Fifth Avenue Coach Company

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The Fifth Avenue Coach Company was a bus operator in Manhattan, The Bronx, Queens, and Westchester County, New York, providing public transit between 1896 and 1954 after which services were taken over by the New York City Omnibus Corporation. In 1922, prompted by the Queensboro Corporation, the Fifth Avenue Coach Company launched a direct service of double-decker coaches to Jackson Heights. Fifth Avenue Coach ran the line between Jackson Heights and Manhattan.


A single-deck Fifth Avenue Coach bus operated in the late 1950s, running here in special holiday service in November 2009.

The company was founded in 1896 when it succeeded the bankrupt Fifth Avenue Transportation Company.[1] It initially operated existing horse-and-omnibus transit along Fifth Avenue in Manhattan, with a route running from 89th Street to Bleecker Street. Fifth Avenue is the only avenue in Manhattan never to see streetcar service due to the opposition of residents to the installation of railway track for streetcars.[2][3] The company introduced electric buses two years later[2] and was acquired by the newly formed New York Transportation Company in 1899.[1]

They introduced a fleet of 15 of their own motorbuses in 1907 that operated along Fifth Avenue and on some crosstown routes.[2][4] The company became independent of the New York Transportation Company in 1912.[1]

In 1925, the year that they came under control of The Omnibus Corporation, the company purchased a majority share in the New York Railways Corporation.[5]

When the New York Railways Corporation started converting streetcar lines to buses in 1935–36, the new replacement bus services were operated by the New York City Omnibus Corporation,[6] which had been formed in 1926 and had shared management with The Omnibus Corporation.[7] New York Railways Corporation was dissolved in 1936.

The New York and Harlem Railroad trolleys were replaced by Madison Avenue Coach Company buses, and the Eighth and Ninth Avenue Railway trolleys by Eighth Avenue Coach Company buses, both companies owned by Fifth Avenue Coach.[8][9] (Fourth and Madison Avenues; 86th Street Crosstown was not replaced with buses).

In 1954 The Omnibus Corporation sold the Fifth Avenue Coach Company to the New York City Omnibus Corporation[10] which changed its name to Fifth Avenue Coach Lines two years later. After a strike in 1962, and a fight for control with financier Harry Weinberg, bus operations were taken over by the city.[11]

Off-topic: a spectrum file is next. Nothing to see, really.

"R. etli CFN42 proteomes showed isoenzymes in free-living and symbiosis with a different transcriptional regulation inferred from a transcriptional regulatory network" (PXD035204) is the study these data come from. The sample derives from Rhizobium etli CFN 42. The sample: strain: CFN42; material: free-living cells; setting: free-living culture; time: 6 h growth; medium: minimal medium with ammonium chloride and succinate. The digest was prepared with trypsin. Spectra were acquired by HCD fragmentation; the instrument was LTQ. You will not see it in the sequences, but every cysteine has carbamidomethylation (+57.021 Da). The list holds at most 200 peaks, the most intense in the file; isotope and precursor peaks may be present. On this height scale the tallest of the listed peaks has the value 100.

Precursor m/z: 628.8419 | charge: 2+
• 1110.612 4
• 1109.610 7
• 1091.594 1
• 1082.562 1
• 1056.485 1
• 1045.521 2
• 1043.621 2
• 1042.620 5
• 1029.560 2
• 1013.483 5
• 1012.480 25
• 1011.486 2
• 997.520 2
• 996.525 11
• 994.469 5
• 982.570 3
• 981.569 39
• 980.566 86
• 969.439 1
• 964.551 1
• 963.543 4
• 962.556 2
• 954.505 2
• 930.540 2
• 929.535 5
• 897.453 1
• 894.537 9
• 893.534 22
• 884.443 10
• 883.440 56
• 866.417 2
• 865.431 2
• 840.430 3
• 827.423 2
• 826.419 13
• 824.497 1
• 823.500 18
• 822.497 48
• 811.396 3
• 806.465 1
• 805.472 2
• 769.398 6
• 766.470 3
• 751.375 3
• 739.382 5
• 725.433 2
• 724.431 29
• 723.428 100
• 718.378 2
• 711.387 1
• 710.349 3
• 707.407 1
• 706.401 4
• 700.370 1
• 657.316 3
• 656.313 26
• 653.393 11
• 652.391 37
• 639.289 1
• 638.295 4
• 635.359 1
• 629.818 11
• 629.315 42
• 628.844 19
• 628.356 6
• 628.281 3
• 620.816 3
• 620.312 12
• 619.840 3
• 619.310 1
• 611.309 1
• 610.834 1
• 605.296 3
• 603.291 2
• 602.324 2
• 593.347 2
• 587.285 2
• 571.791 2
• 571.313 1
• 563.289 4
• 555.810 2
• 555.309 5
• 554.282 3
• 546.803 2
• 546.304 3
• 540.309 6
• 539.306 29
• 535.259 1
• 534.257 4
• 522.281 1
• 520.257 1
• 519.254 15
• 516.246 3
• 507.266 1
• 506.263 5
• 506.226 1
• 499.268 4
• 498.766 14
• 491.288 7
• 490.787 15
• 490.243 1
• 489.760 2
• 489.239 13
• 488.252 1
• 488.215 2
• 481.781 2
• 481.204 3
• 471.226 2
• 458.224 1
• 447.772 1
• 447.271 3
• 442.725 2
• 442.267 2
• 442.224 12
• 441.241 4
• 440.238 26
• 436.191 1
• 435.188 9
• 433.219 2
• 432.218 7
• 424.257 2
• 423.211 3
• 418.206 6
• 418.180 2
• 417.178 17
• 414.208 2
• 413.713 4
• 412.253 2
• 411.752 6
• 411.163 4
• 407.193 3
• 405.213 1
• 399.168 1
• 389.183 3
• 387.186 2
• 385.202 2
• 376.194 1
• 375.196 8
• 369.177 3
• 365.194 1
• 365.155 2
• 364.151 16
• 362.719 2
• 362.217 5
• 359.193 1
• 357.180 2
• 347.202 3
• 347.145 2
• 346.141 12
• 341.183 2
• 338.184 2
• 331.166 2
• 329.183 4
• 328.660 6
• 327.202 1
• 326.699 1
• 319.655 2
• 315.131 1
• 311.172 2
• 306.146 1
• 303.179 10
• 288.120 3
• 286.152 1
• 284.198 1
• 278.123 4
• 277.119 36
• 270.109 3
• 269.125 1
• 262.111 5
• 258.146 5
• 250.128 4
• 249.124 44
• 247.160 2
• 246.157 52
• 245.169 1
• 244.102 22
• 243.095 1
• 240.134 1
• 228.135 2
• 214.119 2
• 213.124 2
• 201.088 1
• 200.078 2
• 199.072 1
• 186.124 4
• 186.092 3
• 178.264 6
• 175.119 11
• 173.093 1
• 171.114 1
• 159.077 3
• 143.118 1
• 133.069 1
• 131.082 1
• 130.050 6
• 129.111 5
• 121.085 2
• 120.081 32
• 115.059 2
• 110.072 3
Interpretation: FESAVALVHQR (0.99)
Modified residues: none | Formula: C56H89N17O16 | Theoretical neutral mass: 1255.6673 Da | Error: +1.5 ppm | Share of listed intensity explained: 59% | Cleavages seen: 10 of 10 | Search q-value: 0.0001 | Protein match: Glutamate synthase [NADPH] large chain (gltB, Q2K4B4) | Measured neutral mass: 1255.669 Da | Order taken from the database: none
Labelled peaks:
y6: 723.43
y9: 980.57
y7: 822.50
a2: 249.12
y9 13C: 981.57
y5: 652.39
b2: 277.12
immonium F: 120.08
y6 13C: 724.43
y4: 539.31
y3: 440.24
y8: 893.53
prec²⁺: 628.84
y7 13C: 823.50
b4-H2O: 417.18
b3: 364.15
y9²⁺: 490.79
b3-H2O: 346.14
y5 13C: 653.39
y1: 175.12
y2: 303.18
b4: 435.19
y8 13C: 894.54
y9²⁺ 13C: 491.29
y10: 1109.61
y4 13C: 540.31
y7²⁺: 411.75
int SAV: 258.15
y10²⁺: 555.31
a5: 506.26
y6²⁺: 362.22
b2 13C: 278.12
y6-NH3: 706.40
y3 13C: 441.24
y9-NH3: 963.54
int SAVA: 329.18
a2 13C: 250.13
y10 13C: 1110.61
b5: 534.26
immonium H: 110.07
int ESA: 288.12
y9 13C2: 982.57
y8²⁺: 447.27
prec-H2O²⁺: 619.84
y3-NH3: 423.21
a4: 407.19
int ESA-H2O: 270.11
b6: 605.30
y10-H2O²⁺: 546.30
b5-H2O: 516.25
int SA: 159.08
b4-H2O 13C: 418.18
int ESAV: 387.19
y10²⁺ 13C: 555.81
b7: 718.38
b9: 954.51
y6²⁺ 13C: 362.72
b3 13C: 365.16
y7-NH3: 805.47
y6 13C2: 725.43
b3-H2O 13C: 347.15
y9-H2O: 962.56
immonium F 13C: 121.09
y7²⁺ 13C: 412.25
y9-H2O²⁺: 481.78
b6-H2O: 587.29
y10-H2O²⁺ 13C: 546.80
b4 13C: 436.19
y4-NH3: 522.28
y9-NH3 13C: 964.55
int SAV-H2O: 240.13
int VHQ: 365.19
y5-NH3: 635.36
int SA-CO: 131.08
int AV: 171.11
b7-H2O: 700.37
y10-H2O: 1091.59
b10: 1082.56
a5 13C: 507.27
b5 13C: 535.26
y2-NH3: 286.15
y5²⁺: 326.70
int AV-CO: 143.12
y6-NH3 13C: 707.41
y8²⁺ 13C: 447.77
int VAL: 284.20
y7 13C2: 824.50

The routes that were operated by the Fifth Avenue Coach Company are listed below.

Route Terminal A Major streets of travel Terminal B
1 Washington Square Park Fifth Avenue Harlem
5 Avenue/138 Street
2 Madison Square Fifth Avenue
Seventh Avenue
(today's Adam Clayton Powell Boulevard)
Edgecombe Avenue
Washington Heights
Broadway/167 Street
3 Washington Square Park Fifth Avenue
St. Nicholas Avenue or Convent Avenue
(within Hamilton Heights)
St. Nicholas Avenue
(within Washington Heights)
Washington Heights
St. Nicholas Avenue/193 Street
4 New York Penn Station Fifth Avenue
Central Park North/Cathedral Parkway
Riverside Drive
Fort Washington Avenue
The Cloisters
5/19 Washington Square Park Fifth Avenue
West 57 Street
Riverside Drive
(through the Upper West Side)
Broadway (5 through Hamilton Heights)
Riverside Drive (19 through Hamilton Heights)
Washington Heights
Broadway/167 Street
6 Upper West Side
West 72 Street
Central Park West
West 57 Street
Fifth Avenue
East 72 Street
East 72 Street/York Avenue
9 Washington Square Park Fifth Avenue
West 57 Street
Upper West Side
West 72 Street
Central Park West
15 Madison Square Fifth Avenue
Queensboro Bridge
Queens Boulevard
Roosevelt Avenue


16 Jackson Heights
Northern Boulevard/81 Street
81/82 Streets
Baxter Avenue
Broadway and Queens Boulevard
20 Clinton
12 Avenue/West 55 Street
57 Street Crosstown Sutton Place
Sutton Place and East 59 Street

See also[edit]


  1. 1.0 1.1 1.2 " - Fifth Avenue Coach". Retrieved 20 December 2008. 
  2. 2.0 2.1 2.2 "GSAPP Historic Preservation Studio 2005-2006". Archived from the original on July 5, 2007. Retrieved 20 December 2008. 
  3. "Guide to the Fifth Avenue Coach Company Collection, 1895-1962 - Fifth Avenue Coach Company Collection". New York Historical Society. Retrieved 20 December 2008. 
  4. "MTA - New York Transit Museum - Education". Retrieved 20 December 2008. 
  5. "COACH LINE READY TO RIP UP CAR TRACKS IN A WIDE BUS PLAN; Fifth Av. Company Promises Quick Start if the city Approves Project.". The New York Times. 24 May 1926. 
  6. Securities and Exchange Commission. 1945. p. 238. The New York Omnibus Corporation, successor to the New York Railways Corporation commenced the operation of bus route in 1936. In all but one year since then it has been profitable 
  7. "Gas-Electric Motorbus Co., Roland Gas-Electric Vehicle Co., New York Motor Bus Co....". New York City Omnibus Corp. was formed in 1926 with Ritchie president) 
  8. "5 Bus Franchises are Under Inquiry". New York Times. 4 January 1934. p. 1. 
  9. "Buses to Run Soon on 8th and 9th Avs.". New York Times. 5 October 1935. p. 17. 
  10. "Guide to the Fifth Avenue Coach Company Collection 1895-1962". New York History Society. In 1954, after acquiring the Hertz car rental business, the Omnibus Corporation sold the assets of the Fifth Avenue Coach Company to the New York City Omnibus Corporation, which was renamed Fifth Avenue Coach Lines in 1956. 
  11. Bernard W. Stern (1986). "Part III: The Weinberg Era". Rutledge Unionism: Labor Relations in the Honolulu Transit Industry. University of Hawai'i, Center for Labor Education & Research. 

External links[edit]

Template:NYC surface transit